The Israeli film Footnote, a drama about the rivalry between father-and-son Talmudic scholars directed by Joseph Cedar, is another slow-burning favorite among some critics I've spoken to. The picture is extremely well-made -- and admittedly, it isn't the sort of subject matter you see every day -- but I confess to finding it a bit snoozy. Other films that have gotten people talking here are Maïwenn's Polisse, about Paris cops dealing with victims of child abuse, which may have too much of a made-for-TV vibe to be a serious Palme d'Or contender, although the storytelling is refreshingly direct and unassuming.
The critics I know seem to be divided on the one competition film I've missed so far: I probably don't need to spell out why I'm somewhat apprehensive about Michael, Markus Schleinzer's study of a pedophile who kidnaps and rapes a 10-year-old boy. I've heard critics railing against it for what they see as its exploitative tendencies. But more than a few people I've talked to have noted that the film deals with its subject seriously and with the right amount of discretion, considering the difficult subject matter. I hope to catch it on the last day of screenings, this Sunday.
So do people here think we've already seen the Palme d'Or winner? It's hard to say, especially because the tastes of critics don't always fall in line with those of jury members. It's possible the jury might be impressed by the ambition and scope of Tree of Life. (And it doesn't matter whether you love Tree of Life, hate it, or fall somewhere in the middle: It's a force to be reckoned with, and many critics here are still wrestling with it.) But there's still a gently rolling groundswell of enthusiasm for The Artist, Michel Havanicius' delightful -- and gorgeously crafted -- black-and-white silent. Some critics here seem to think it's too lightweight, and that it's like too many other silent films they've seen before. My answer: Yes, but is it like any silent film made in the past 25 years? They don't have an answer for that one.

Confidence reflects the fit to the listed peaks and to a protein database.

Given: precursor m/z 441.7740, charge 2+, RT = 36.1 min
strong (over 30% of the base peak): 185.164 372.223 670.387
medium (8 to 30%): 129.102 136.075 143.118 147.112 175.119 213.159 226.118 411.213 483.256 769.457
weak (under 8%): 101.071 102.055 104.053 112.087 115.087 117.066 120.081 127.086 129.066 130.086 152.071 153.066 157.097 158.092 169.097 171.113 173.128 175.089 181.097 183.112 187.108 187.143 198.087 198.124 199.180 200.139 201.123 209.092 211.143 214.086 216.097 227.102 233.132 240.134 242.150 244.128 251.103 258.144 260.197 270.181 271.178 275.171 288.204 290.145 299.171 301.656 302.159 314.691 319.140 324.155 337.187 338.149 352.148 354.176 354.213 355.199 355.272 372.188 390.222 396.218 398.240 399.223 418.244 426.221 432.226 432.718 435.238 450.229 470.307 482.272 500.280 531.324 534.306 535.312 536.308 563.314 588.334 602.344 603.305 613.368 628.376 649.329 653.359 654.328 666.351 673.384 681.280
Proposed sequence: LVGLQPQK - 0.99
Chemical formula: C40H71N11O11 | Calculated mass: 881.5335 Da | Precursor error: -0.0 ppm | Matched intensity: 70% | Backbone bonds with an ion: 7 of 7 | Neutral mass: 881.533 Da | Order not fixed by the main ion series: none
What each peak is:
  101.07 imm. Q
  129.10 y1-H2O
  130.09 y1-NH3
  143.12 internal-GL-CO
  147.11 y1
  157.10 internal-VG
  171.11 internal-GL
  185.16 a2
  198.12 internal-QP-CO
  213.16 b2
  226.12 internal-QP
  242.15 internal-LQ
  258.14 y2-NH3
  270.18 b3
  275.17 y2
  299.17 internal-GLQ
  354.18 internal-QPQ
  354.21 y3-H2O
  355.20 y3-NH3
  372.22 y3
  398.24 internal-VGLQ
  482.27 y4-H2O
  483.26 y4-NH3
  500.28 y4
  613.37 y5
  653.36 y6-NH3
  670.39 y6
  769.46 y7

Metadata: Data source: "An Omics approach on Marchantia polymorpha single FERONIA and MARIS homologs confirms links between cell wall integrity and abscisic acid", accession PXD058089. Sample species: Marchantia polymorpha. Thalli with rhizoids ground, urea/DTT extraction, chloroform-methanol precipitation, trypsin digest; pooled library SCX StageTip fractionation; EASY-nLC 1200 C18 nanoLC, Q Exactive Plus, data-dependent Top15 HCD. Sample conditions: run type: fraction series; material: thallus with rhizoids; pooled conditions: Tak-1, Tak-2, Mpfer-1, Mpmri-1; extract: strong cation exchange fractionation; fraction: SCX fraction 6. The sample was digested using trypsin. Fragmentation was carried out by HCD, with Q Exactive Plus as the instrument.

Another potential favorite is the Dardenne Brothers' The Kid with a Bike: I've heard many critics sniff that it's too slight, but the more I think about it, the more I respect the Dardennes for choosing not to grind us down with pessimism. Is it the kind of overwhelmingly impressive or imaginative work that's likely to win over a jury? Probably not. Then again, if last year's jury had the wherewithal to choose Apitchatpong Weerasethakul's quiet, strange and mystical Uncle Boonmee Who Can Recall His Past Lives, anything can happen. If monkey ghosts can win favor with a jury, there's no reason a scrappy little shaver on a bike can't.